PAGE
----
By NEIL HARTNELL
Tribune Business Editor
The Bahamas is “unique” among countries looking to adopt a national health insurance scheme because private insurance penetration is relatively high, leading the Government’s consultants to recommend that the sector be incorporated into proposed reforms.
Sanigest Internacional, in its October 2014 report to the Christie administration, said the fact that some 114,517 Bahamians - or more than one-third of the population - were already covered by private health insurance had “important implications” for the planned National Health Insurance (NHI) scheme.
The report suggested that this is one of the highest private insurance penetration rates among countries seeking to implement a socialised healthcare scheme, and effectively warned the Government that the move to NHI would create private sector job losses.
Analysing the implications from existing high coverage levels, Sanigest said: “This has important implications for NHI policy-making decisions, as it shows that over one-third of all Bahamians already have some form of private health insurance coverage.
“This is unique amongst most of the countries moving towards an NHI or other universal health care system, where the majority would have very low penetration of private health insurance.”
Then, in heavily coded language, the Sanigest report warned the Government to be careful about consequences for private health insurance industry employment if it moves to a fully-fledged NHI scheme.
“This has consequences in the Bahamas in terms of high expectations, as well as implications for human resources employed in the private health insurance industry,” Sanigest said of the wide level of private cover.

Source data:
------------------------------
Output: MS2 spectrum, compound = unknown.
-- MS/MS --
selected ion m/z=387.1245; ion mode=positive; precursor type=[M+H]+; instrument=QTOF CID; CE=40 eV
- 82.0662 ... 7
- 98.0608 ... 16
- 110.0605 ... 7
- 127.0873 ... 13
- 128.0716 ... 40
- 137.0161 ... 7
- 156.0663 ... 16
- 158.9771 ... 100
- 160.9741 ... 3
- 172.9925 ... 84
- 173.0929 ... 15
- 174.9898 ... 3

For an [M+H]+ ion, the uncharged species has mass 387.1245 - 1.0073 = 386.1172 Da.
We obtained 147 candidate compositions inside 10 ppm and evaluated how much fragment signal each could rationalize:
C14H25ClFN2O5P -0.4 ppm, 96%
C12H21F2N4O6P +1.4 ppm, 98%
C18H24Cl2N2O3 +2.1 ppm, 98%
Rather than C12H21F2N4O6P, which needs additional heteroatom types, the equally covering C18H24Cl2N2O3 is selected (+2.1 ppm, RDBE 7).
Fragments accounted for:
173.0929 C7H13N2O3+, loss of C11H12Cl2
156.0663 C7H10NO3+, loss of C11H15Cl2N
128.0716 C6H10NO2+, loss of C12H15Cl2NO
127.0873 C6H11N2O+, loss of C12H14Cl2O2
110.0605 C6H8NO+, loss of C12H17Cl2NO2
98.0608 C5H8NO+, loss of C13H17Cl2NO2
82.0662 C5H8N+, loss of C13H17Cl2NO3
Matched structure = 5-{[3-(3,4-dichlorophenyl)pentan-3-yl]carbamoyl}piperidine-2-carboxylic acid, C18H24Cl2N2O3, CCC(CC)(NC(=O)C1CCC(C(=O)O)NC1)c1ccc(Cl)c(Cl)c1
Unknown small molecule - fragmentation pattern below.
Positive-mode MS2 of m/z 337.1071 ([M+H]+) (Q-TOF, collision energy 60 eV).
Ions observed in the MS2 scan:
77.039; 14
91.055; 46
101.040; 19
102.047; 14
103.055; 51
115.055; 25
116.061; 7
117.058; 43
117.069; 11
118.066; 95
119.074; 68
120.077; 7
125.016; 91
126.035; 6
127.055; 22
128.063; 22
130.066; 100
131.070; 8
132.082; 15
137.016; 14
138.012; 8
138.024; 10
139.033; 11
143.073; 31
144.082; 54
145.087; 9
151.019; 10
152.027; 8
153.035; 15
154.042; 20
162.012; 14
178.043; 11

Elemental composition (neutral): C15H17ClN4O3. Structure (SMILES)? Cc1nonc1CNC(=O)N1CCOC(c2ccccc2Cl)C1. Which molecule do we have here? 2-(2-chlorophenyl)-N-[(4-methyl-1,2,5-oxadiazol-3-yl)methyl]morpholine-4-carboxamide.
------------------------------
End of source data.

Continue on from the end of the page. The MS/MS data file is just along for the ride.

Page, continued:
“With a market of over $270 million and 100 employees, private health insurance in the Bahamas represents over 3 per cent of GDP.
“The high level of private health insurance within the country must be considered in many aspects of the design towards universal health coverage, from the design of the benefits package to purchasing functions.”
The report then admitted that the 100 employee figure was likely an under-estimate in terms of those likely to be impacted by the switch to NHI.
It conceded that the figure referred only to those employed by the underwriters, and excluded brokers and agents whose livelihoods depend - at least to some extent - on selling private health insurance.
Sanigest added that health coverage represented 50 per cent of the Bahamian long-term insurance market, and reiterated: “During the progression to NHI, the unique nature of the Bahamas and its current level of private health insurance penetration must be considered.”
Such assessments by the Government’s own consultants are likely to cause some Bahamians to question why it is rushing to implement NHI, given that private health insurance coverage appears more widespread in this nation than others.
The ‘if it ain’t broke, don’t fix it’ argument will likely resonate strongly with some, especially those that have private health insurance, but the Government will likely retort that an almost-equal number of Bahamians - some 102,000 - have no such coverage.